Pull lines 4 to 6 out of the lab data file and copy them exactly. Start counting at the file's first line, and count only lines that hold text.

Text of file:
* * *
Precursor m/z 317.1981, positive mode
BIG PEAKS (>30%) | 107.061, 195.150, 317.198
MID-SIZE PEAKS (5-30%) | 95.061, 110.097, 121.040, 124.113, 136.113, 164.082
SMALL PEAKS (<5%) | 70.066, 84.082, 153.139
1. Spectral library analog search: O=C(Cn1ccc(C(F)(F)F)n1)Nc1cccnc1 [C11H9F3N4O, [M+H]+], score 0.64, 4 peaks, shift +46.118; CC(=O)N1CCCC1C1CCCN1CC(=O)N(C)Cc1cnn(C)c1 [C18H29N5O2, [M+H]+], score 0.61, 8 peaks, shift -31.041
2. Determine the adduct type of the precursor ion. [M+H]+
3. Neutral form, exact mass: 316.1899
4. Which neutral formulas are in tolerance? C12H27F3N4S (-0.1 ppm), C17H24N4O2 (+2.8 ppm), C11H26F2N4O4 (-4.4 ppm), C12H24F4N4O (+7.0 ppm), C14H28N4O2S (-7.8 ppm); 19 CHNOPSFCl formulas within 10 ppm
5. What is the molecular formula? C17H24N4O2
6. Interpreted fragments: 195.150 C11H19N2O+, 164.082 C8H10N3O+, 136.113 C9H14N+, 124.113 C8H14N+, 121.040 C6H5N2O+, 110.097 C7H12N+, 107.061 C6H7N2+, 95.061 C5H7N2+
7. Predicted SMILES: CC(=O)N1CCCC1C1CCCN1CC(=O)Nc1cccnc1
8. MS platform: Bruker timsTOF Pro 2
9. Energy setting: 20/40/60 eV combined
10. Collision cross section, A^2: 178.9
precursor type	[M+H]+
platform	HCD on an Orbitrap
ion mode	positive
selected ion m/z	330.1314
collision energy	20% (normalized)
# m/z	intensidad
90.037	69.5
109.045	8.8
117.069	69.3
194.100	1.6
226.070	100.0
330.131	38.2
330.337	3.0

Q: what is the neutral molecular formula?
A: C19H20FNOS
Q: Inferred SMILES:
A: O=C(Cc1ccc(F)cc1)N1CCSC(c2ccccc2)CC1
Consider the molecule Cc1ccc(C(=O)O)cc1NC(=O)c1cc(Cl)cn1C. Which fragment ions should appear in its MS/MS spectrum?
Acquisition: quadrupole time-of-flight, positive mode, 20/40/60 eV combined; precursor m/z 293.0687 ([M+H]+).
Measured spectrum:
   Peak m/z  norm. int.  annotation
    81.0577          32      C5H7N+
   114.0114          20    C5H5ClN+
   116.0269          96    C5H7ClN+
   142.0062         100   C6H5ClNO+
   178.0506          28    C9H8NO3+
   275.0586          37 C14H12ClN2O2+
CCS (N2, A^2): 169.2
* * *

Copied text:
SMALL PEAKS (<5%) | 70.066, 84.082, 153.139
1. Spectral library analog search: O=C(Cn1ccc(C(F)(F)F)n1)Nc1cccnc1 [C11H9F3N4O, [M+H]+], score 0.64, 4 peaks, shift +46.118; CC(=O)N1CCCC1C1CCCN1CC(=O)N(C)Cc1cnn(C)c1 [C18H29N5O2, [M+H]+], score 0.61, 8 peaks, shift -31.041
2. Determine the adduct type of the precursor ion. [M+H]+